New customers to Santander will now switch to a base-rate tracker deal when their term expires, instead of the bank’s Standard Variable Rate.
The new tracker mortgage – known as the Follow-on Rate (FoR) – will fluctuate with the Bank of England base rate. If you got your mortgage on or after 23 January 2018, you’ll revert to this rate once your initial deal has finished.
The current Standard Variable Rate (SVR) mortgage is still available for customers who took out their mortgage prior to this date.
We explain how this will affect your mortgage payments and how tracker mortgages work.
- For independent advice on which mortgage is right for you, call Which? Mortgage Advisers on 0808 252 7987.
How does the Follow-on Rate tracker mortgage work?
The FoR is set at 3.25% above the Bank of England base rate.
The base rate currently stands at 0.5%, putting the FoR at 3.75%. When the base rate rises or falls, so will the FoR.
By comparison, Santander’s existing SVR is set by the bank, so fluctuations can happen at any time – while the rate may be influenced by any base rate changes, it’s not tied to it.
The existing SVR is currently at 4.74%, meaning the FoR offers better rates for the moment.
The FoR also has no early repayment charges, and there is no product fee.
- Find out more: tracker mortgages
What does the FoR mean for Santander customers?
All mortgage customers who joined on or after 23 January will transfer to the FoR once their initial deal period ends.
So if, for example, you took out a two year fixed rate deal over the last couple of days, you’ll automatically move onto the FoR once the term is up in January 2020.
Those who took out a mortgage deal before 23 January will still transfer to the SVR – at the moment, this means they are paying more interest than that offered on the FoR. But as both rates will vary, this may not always be the case.
Existing customers have the option to switch from the SVR to the FoR if they wish. But once you’ve transferred you cannot return to the SVR. Your mortgage account must be up to date in order to make the switch.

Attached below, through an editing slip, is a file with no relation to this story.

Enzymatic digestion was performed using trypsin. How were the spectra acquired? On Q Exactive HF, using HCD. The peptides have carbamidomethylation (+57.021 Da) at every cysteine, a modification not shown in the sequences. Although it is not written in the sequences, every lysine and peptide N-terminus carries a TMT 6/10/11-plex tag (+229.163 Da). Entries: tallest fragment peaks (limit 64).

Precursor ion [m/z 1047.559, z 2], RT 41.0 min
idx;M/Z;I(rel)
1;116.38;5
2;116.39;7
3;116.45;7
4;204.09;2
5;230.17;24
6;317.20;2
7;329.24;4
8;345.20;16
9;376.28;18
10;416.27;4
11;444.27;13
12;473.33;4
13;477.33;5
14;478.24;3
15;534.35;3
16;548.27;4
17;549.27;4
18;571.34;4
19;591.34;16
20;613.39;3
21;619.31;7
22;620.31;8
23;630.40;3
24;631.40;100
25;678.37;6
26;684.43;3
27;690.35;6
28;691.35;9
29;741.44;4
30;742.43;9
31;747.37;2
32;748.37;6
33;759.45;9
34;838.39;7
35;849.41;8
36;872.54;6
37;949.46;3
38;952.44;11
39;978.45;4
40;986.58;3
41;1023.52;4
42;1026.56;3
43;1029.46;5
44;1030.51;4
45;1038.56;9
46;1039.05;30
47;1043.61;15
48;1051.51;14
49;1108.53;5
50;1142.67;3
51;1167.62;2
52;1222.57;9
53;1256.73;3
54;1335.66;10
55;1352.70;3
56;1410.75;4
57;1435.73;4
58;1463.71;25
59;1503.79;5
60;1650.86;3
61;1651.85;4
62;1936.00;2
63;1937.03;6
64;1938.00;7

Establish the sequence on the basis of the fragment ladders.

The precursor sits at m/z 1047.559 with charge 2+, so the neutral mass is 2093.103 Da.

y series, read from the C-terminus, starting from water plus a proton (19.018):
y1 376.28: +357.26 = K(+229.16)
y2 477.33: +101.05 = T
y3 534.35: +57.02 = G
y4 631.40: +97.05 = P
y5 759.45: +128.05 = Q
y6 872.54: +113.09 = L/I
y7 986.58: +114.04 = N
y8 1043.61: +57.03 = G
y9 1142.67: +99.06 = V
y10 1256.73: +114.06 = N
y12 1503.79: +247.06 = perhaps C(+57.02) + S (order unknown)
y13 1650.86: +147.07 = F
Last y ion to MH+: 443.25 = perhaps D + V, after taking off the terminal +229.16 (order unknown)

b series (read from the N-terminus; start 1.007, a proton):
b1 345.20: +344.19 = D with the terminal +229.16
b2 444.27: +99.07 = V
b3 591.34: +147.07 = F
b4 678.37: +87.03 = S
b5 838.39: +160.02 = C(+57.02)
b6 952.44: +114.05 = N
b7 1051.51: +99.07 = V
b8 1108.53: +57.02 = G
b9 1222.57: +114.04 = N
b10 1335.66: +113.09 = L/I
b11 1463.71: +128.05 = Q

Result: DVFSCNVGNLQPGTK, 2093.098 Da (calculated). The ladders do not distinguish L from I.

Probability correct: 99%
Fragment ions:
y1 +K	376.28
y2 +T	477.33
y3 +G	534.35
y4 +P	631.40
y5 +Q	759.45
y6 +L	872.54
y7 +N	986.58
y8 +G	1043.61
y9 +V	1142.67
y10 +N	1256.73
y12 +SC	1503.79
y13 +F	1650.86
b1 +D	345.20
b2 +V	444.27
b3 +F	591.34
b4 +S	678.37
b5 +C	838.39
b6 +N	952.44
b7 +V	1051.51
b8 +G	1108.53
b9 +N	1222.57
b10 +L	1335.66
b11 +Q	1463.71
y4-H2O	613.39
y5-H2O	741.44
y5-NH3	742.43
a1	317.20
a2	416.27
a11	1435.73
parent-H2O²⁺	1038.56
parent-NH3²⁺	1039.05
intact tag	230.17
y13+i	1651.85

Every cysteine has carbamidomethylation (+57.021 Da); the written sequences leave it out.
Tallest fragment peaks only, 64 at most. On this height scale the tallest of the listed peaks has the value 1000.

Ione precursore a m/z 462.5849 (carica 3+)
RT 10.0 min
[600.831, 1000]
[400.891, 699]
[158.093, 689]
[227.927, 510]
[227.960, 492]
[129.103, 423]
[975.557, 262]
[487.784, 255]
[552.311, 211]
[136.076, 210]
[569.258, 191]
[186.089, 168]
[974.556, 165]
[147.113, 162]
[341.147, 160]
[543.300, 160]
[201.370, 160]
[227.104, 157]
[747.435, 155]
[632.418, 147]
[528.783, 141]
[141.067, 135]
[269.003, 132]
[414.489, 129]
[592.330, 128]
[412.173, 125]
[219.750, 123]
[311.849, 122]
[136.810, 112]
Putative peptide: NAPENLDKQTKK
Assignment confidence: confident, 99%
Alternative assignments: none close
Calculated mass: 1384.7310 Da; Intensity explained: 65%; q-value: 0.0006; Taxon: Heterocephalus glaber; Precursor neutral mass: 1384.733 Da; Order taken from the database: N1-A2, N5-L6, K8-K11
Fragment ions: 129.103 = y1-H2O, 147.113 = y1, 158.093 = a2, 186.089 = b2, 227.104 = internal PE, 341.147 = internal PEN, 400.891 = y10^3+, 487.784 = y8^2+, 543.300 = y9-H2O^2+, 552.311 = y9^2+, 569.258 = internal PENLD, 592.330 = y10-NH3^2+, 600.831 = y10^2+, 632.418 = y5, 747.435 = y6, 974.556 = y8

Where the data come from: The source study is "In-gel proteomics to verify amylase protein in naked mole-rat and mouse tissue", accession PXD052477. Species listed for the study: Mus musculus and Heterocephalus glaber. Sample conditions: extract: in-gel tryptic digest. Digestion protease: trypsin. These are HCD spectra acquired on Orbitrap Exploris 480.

If you’re a customer currently on the SVR and don’t wish to switch, then you don’t have to do anything. Your mortgage will carry on as usual.
Will the Bank of England base rate go up?
The base rate is set by the Bank of England’s monetary policy committee. Broadly speaking, changes are made to encourage spending, lending or borrowing, depending on the economic climate.
When the Bank of England wants to encourage spending to stimulate the economy, it tends to lower the base rate. If, on the other hand, price inflation is getting high, it generally raises the base rate.
- Find out more: the Bank of England base rate and your mortgage
Since the Financial Crisis in 2008, the base rate has remained low. The slight rise in November 2017 to 0.5% follows a historic low of 0.25%.
But if this increase signals an upward trend, it won’t benefit those on a tracker mortgage.
The graph below shows how the base rate has changed over the last 10 years.
How does the Santander Follow-on Rate compare?
When we surveyed 5,002 mortgage customers in April 2016, we found around 11% of them had a tracker deal.
Here’s how other deals compares to Santander’s Follow-on Rate.
For first-time buyers looking for a 90% tracker mortgage, Nationwide currently offers a tracker mortgage at 1.99% variable (base rate +1.49%) over two years. It reverts to the Standard Mortgage Rate of 3.99% variable (not linked to the base rate, with no upper limit or cap) for the remaining term of the mortgage, putting the APRC at 3.8%.
The table below shows top three tracker mortgage offers for first-time buyers.
For home-movers wanting a 75% mortgage on their next property, HSBC’s tracker mortgage has an initial rate of 1.34% variable for the first two years.
After that, it reverts to an Existing Borrowers Rate of 3.94% variable (not linked to base rate) for the remaining term of the mortgage (for an APRC of 3.6%).
See the table below for other top tracker deals for home-movers.
To find out more, visit our full guide on tracker mortgages.
Your home may be repossessed if you do not keep up repayments on your mortgage.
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